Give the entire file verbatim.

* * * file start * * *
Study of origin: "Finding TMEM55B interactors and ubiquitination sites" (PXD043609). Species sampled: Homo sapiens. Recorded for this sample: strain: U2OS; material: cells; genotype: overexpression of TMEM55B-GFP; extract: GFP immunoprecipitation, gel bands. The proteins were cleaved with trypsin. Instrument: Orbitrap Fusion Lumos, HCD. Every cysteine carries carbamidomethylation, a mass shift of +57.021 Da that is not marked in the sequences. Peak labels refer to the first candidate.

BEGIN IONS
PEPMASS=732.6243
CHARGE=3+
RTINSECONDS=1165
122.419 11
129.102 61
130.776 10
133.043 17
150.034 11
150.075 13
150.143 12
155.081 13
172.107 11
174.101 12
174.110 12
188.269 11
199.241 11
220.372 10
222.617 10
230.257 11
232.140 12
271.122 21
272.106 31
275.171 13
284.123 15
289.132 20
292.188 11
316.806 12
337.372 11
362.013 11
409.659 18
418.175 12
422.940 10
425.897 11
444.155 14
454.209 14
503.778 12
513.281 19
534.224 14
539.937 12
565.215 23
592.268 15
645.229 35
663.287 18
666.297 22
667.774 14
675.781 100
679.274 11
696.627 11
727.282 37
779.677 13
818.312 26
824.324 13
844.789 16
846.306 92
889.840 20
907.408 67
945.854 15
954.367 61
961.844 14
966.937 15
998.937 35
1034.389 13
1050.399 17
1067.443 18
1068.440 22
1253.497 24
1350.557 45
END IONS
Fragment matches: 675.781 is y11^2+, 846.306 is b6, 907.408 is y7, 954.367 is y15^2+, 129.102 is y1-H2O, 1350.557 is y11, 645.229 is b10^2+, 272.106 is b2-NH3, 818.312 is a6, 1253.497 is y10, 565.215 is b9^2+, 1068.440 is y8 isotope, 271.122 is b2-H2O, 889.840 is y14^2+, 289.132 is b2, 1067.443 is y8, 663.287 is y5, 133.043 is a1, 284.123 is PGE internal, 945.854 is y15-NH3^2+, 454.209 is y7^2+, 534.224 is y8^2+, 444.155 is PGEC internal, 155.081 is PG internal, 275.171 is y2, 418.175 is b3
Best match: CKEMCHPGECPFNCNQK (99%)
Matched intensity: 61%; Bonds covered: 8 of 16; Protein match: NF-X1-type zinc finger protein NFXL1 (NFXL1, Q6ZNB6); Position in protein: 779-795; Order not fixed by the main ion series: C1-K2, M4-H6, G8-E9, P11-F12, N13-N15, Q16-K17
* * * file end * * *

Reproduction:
Study of origin: "Finding TMEM55B interactors and ubiquitination sites" (PXD043609). Species sampled: Homo sapiens. Recorded for this sample: strain: U2OS; material: cells; genotype: overexpression of TMEM55B-GFP; extract: GFP immunoprecipitation, gel bands. The proteins were cleaved with trypsin. Instrument: Orbitrap Fusion Lumos, HCD. Every cysteine carries carbamidomethylation, a mass shift of +57.021 Da that is not marked in the sequences. Peak labels refer to the first candidate.

BEGIN IONS
PEPMASS=732.6243
CHARGE=3+
RTINSECONDS=1165
122.419 11
129.102 61
130.776 10
133.043 17
150.034 11
150.075 13
150.143 12
155.081 13
172.107 11
174.101 12
174.110 12
188.269 11
199.241 11
220.372 10
222.617 10
230.257 11
232.140 12
271.122 21
272.106 31
275.171 13
284.123 15
289.132 20
292.188 11
316.806 12
337.372 11
362.013 11
409.659 18
418.175 12
422.940 10
425.897 11
444.155 14
454.209 14
503.778 12
513.281 19
534.224 14
539.937 12
565.215 23
592.268 15
645.229 35
663.287 18
666.297 22
667.774 14
675.781 100
679.274 11
696.627 11
727.282 37
779.677 13
818.312 26
824.324 13
844.789 16
846.306 92
889.840 20
907.408 67
945.854 15
954.367 61
961.844 14
966.937 15
998.937 35
1034.389 13
1050.399 17
1067.443 18
1068.440 22
1253.497 24
1350.557 45
END IONS
Fragment matches: 675.781 is y11^2+, 846.306 is b6, 907.408 is y7, 954.367 is y15^2+, 129.102 is y1-H2O, 1350.557 is y11, 645.229 is b10^2+, 272.106 is b2-NH3, 818.312 is a6, 1253.497 is y10, 565.215 is b9^2+, 1068.440 is y8 isotope, 271.122 is b2-H2O, 889.840 is y14^2+, 289.132 is b2, 1067.443 is y8, 663.287 is y5, 133.043 is a1, 284.123 is PGE internal, 945.854 is y15-NH3^2+, 454.209 is y7^2+, 534.224 is y8^2+, 444.155 is PGEC internal, 155.081 is PG internal, 275.171 is y2, 418.175 is b3
Best match: CKEMCHPGECPFNCNQK (99%)
Matched intensity: 61%; Bonds covered: 8 of 16; Protein match: NF-X1-type zinc finger protein NFXL1 (NFXL1, Q6ZNB6); Position in protein: 779-795; Order not fixed by the main ion series: C1-K2, M4-H6, G8-E9, P11-F12, N13-N15, Q16-K17